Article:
(Last Updated on : 08/04/2009)
The Dogras, numbering nearly one million are concentrated north of the River Sutlej (in Jammu, Himachal Pradesh, Kashmir and Punjab) and have carved out India's northern frontier along the Karakotam.
According to one tradition, the word Dogra is derived from 'duggar', which is ascribed to dvigarta, implying a land of two lakes, the Mansar and Saruinsar. The historical tradition rests on two Chamba copper plates of the eleventh century that have been found which mention Durgareshwar, the lord of Durgar. It is said that Durgareshwar, once attempted to conquer the Chamba Kingdom so the name may well be derived from durgaradesha (the difficult terrain). In any case, the word 'Dogra' does not denote a caste but is a term embracing Hindus of all castes as well as Muslims and Sikhs living in the Dogra region and speaking Dogri.
The Dogra region is famed for its miniature paintings. The Pahari School, which included the Poonch, Jammu, Basohli, Guler and Kangta styles, created beautiful and highly stylised combinations of colour and line, expressing delicate and sensuous feeling and intense passion. Many of these paintings depict the moods of lovers in a romantic setting.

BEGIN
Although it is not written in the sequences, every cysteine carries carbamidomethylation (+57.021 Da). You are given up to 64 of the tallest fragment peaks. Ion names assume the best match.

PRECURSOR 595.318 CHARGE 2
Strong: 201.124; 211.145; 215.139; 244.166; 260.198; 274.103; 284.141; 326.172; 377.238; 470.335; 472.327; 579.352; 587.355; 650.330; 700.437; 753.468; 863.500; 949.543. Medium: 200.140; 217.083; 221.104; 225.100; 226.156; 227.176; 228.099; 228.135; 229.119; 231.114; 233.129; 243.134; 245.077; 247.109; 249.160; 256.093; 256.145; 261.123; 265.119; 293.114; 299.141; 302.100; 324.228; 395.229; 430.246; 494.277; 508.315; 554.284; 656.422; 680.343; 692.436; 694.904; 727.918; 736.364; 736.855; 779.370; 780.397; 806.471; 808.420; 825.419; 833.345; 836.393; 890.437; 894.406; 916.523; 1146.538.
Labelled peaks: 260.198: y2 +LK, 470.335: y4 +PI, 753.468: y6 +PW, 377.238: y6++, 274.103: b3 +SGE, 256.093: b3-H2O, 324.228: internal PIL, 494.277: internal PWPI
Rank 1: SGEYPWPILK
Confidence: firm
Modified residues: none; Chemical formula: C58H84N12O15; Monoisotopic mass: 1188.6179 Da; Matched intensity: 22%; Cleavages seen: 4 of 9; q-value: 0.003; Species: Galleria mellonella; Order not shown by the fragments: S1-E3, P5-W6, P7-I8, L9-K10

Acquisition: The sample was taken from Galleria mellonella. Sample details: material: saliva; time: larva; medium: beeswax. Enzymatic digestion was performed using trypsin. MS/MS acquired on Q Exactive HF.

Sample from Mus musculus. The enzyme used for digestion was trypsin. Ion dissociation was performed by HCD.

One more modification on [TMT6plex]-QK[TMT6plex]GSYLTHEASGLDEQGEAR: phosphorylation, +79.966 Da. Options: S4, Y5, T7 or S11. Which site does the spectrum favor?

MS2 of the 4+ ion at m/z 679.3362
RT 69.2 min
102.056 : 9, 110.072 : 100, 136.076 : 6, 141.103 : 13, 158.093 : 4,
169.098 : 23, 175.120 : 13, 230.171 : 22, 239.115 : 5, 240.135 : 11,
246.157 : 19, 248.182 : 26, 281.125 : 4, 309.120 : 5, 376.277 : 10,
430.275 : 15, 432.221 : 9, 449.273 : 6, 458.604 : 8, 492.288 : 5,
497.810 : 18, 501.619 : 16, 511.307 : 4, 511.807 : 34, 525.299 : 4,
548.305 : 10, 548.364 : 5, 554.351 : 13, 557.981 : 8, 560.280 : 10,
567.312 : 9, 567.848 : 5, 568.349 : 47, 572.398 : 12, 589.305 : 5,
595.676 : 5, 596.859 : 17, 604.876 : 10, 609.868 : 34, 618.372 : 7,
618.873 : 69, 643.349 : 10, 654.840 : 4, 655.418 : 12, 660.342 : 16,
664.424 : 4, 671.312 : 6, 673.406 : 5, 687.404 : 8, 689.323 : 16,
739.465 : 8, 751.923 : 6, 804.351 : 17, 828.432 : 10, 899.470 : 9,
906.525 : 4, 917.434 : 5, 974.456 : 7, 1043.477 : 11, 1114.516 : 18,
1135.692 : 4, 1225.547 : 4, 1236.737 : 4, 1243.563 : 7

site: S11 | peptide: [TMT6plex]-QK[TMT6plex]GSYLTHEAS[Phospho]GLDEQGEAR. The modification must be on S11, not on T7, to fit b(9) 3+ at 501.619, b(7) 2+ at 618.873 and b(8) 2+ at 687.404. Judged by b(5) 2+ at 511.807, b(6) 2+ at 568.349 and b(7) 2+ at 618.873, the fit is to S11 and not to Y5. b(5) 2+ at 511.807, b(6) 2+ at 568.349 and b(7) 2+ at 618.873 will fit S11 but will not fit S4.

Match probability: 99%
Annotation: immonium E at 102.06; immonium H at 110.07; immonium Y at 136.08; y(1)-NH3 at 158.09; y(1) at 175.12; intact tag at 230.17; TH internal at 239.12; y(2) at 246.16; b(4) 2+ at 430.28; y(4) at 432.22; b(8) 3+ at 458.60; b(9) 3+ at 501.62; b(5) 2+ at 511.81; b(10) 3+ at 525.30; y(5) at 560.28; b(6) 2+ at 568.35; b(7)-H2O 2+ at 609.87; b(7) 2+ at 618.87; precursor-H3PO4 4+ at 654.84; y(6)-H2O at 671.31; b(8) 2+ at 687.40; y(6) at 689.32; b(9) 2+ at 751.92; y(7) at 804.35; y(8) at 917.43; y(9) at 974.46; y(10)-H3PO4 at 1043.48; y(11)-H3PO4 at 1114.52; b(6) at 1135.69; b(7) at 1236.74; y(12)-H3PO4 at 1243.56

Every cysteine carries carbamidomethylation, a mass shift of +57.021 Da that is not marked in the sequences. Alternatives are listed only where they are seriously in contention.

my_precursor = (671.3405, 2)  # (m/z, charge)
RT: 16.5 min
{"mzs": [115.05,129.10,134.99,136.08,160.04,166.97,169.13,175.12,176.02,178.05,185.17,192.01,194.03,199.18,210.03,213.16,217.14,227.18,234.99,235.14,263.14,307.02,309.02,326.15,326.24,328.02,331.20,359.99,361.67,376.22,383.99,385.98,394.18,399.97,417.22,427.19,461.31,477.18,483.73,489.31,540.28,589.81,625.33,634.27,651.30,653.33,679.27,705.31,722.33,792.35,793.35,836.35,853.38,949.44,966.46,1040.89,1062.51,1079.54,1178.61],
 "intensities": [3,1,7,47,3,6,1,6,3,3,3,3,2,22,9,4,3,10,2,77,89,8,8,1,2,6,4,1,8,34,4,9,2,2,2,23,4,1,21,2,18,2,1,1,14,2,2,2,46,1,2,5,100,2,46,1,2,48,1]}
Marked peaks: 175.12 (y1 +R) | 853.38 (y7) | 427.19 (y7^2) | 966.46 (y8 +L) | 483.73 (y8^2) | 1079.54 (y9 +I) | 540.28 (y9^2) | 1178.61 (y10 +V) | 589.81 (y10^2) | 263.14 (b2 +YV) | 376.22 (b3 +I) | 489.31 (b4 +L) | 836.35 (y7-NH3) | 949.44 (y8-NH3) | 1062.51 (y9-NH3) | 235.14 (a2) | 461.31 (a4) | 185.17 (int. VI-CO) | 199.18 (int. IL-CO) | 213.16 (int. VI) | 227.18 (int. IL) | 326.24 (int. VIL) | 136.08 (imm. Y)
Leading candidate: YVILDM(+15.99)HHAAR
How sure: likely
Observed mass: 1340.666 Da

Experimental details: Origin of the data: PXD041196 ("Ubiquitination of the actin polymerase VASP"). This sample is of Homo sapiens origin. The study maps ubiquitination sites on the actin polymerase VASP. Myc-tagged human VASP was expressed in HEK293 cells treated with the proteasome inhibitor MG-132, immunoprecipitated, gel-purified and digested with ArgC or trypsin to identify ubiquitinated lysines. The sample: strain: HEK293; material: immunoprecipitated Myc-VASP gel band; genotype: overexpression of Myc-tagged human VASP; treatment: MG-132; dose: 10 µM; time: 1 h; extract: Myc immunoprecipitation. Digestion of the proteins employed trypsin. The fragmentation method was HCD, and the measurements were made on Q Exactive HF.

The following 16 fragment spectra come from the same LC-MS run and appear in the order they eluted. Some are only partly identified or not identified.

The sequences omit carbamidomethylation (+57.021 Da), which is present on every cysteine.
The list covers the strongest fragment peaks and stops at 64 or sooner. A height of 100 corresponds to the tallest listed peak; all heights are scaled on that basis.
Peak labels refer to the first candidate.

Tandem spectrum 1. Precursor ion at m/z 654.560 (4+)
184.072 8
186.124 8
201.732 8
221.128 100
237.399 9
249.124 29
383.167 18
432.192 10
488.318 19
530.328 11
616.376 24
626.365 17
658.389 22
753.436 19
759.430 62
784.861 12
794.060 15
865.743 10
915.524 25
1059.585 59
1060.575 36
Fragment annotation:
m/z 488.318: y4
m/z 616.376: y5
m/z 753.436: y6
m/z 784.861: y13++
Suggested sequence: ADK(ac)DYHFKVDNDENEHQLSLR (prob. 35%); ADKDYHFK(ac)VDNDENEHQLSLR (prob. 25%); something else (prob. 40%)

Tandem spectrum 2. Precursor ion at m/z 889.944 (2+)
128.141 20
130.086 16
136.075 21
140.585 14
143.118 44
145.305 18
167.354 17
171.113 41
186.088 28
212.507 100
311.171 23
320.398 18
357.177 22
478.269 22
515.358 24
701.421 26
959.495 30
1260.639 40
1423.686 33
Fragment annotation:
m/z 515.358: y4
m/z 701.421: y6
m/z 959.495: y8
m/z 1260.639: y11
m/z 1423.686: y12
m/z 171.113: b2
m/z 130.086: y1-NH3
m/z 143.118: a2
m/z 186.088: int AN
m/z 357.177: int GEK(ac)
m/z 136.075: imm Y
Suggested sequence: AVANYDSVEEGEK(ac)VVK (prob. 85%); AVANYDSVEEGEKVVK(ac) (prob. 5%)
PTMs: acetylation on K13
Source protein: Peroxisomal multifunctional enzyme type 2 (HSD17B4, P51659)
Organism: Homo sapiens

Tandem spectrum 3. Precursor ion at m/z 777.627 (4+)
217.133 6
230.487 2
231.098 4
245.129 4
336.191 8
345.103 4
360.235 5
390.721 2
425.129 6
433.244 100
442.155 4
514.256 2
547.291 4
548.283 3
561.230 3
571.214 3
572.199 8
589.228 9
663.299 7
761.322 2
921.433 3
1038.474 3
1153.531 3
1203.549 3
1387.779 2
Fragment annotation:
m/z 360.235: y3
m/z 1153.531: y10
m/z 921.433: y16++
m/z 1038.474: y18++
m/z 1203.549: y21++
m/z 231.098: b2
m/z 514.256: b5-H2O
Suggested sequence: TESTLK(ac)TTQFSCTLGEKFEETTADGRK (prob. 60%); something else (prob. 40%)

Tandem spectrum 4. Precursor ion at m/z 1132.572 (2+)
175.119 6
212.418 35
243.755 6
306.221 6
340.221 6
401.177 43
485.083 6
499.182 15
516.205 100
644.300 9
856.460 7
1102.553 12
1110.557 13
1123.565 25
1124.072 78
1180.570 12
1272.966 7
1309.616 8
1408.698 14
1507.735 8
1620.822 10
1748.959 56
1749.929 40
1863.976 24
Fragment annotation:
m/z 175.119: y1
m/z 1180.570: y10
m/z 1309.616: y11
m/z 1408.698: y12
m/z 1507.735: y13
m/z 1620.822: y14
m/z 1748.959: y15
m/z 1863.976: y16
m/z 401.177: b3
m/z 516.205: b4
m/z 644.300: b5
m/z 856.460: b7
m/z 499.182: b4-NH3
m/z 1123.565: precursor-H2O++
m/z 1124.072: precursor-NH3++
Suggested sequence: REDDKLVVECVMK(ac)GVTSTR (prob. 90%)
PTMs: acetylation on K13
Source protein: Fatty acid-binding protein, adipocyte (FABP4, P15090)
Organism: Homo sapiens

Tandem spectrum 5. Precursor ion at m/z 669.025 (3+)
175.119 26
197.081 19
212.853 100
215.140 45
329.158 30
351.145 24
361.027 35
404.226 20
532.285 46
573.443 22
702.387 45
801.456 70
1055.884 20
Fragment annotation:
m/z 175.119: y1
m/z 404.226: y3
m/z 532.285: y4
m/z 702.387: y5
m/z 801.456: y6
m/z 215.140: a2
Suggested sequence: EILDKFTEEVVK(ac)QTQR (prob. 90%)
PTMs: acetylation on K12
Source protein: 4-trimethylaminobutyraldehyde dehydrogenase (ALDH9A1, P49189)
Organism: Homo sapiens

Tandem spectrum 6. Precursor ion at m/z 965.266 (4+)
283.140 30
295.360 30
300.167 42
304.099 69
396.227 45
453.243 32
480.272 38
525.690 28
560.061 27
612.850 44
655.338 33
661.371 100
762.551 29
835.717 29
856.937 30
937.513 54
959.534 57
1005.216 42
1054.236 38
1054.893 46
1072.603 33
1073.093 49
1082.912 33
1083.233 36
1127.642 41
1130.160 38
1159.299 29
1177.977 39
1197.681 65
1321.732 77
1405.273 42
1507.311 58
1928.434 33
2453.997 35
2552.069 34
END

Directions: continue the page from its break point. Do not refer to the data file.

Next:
The Dogras excel in martial arts. However, in addition to their joining the defence forces in large numbers, they have also entered other spheres of economic and political activity. Dr. Karan Singh, the youngest person ever to become a member of the union cabinet, and at one time the ambassador to the United States, is a Dogra.